It was estrogen overload at the Silverlake Lounge on Thursday evening. The bill featured three bands fronted by women and the first opener, Radio Vago, had an all-female lineup. It’s no secret that rock ‘n’ roll, especially that of the indie-rock persuasion, is a horribly sexist institution. So I’m happy to report that there was a very healthy turnout for such an X-chromosome-laden rotation, not to mention the fact that it was a late show on a work night.
Radio Vago are a very promising local group, heavy on the gothic aesthetic and dance-inflected grooves. Throughout their quick yet razor-sharp half-hour set, singer Adrienne Pearson acted like a woman possessed—contorting her body into all sorts of unlikely positions. Meanwhile, the band provided competent rhythmic accompaniment, even if they seemed a little static in comparison to their energetic front woman. The band did sound a little overly familiar at times. While there were no completely overt nods to long-dead new wave bands and post-punk luminaries, there was a tacit indebtedness. Still, there were enough quality moments—rehashed or not—to keep the assembled throng engaged. If the group keeps it up and puts as much pep as their lead singer does into the performances, they’ll make a nice opening act for The Faint one day. Make of that what you will.
Following Radio Vago was Butcher Holler, another band heavy on the rock attitude and style. The lead seductress donned a feather cap and appeared to enjoy looking the part of the lascivious rock queen. But, unfortunately, unlike their predecessors, Butcher Holler didn’t have a tune throughout their brief but all-too-long set. Beyond the thick rumble of the bass, I couldn’t tell you what song they were playing, let alone the style of music. The howler of Butcher Holler did her best to entertain the audience, but I’m sad to say that a member of the audience to whom she relinquished the microphone upstaged her with the following joke:
Q: What does 90-year-old pussy taste like?
And that was the highlight of Butcher Holler’s set.
Now, a brief history on the night’s headliners, The Kills. They’re a duo who go by the names of VV (the woman) and Hotel (the guy). One’s from England, the other’s from the States (I forget which is which) and they decided to get together and make some music about a year ago. They wear dark colors. They don’t have time for silly things like basses. They’ve got their guitars, which are tuned to sound like tin cans being thrown against broken glass, and a drum machine. And oh yeah, they have sunglasses clipped to their shirtfronts, you know, in case they should ever happen to go out in daylight.
To tell you the truth, I hadn’t expected much out of The Kills, which is probably why I wound up staggering out of the club trying to catch my breath. Their EP, which I got a week before, has exactly one tonsil-shredding, cut-your-heart-out-and-serve-it-on-a-plate tune in “Cat Claw”. It’s the kind of monstrosity that makes the White Stripes and Moldy Peaches sound like they’re out for an afternoon stroll on Rodeo Drive. Sadly, the rest of the songs never quite live up to the scuzz-errific opening gambit, and instead come off like Elastica out late binge drinking with the Moldy Peaches.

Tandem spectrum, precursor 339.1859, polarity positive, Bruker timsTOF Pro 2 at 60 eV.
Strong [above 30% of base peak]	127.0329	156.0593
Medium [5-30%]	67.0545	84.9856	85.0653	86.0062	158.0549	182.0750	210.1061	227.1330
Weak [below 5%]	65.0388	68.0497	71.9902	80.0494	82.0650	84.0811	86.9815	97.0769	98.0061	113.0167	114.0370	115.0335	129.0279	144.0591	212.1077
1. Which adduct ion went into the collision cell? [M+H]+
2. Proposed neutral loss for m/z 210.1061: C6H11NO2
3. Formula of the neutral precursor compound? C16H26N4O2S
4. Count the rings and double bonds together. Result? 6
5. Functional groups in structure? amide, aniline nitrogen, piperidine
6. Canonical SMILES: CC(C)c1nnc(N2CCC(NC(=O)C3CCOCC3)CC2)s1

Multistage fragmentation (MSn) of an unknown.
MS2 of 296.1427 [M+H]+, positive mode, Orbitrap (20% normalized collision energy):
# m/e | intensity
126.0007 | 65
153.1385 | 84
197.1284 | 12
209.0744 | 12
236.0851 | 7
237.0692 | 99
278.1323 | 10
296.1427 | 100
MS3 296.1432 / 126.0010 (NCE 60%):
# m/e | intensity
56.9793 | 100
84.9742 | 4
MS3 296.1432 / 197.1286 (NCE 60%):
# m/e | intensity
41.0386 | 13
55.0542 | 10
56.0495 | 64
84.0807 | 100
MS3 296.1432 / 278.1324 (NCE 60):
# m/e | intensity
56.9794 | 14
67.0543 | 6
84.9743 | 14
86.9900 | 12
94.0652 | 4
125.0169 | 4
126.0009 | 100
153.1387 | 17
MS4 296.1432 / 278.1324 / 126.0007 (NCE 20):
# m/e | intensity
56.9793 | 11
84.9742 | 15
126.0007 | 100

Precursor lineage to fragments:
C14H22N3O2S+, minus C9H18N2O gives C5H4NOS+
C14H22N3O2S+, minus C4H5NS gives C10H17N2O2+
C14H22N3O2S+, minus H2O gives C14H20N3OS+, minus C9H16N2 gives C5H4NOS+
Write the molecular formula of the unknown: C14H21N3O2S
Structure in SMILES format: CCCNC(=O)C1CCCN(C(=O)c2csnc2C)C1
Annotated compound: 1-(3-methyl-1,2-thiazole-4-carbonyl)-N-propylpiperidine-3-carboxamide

But my expectations received a full frontal assault on Thursday night. By the second song, The Kills are mock fucking onstage. Hotel is panting and VV is gasping, sweat is dripping from the bottoms of the guitars. But this isn’t sex or, god forbid, making love . . . it’s proper fucking. Any shred of doubt is promptly erased when they reach the chorus of the aforementioned “Cat Claw”, which has VV begging, “I want it,” while Hotel sinisterly responds: “Got it.” The rapid-fire exchange instantly qualifies as the most sexually explicit moment this writer has ever witnessed without actually taking part. VV is expertly going through the motions, but it’s unclear whether she’s actually enjoying herself. She’s certainly uncomfortable, as she performs the entire set with her bangs hanging in front of her face. But whether she’s genuinely enjoying herself seems beside the point. This isn’t music about feeling or emotions, but pure carnal desires. And both VV and Hotel appear to be experts on the subject.
But perhaps the most welcome surprise of the evening of was the songs. Apparently The Kills forgot to put the best tracks on the EP because the standout tunes that I heard were all new to me. I guess all the more reason to have high hopes for the debut album. If their full-length even comes close to approaching the intensity and bare-knuckle brawn they displayed at The Fold, expect one of finest LPs of the nü-garage era.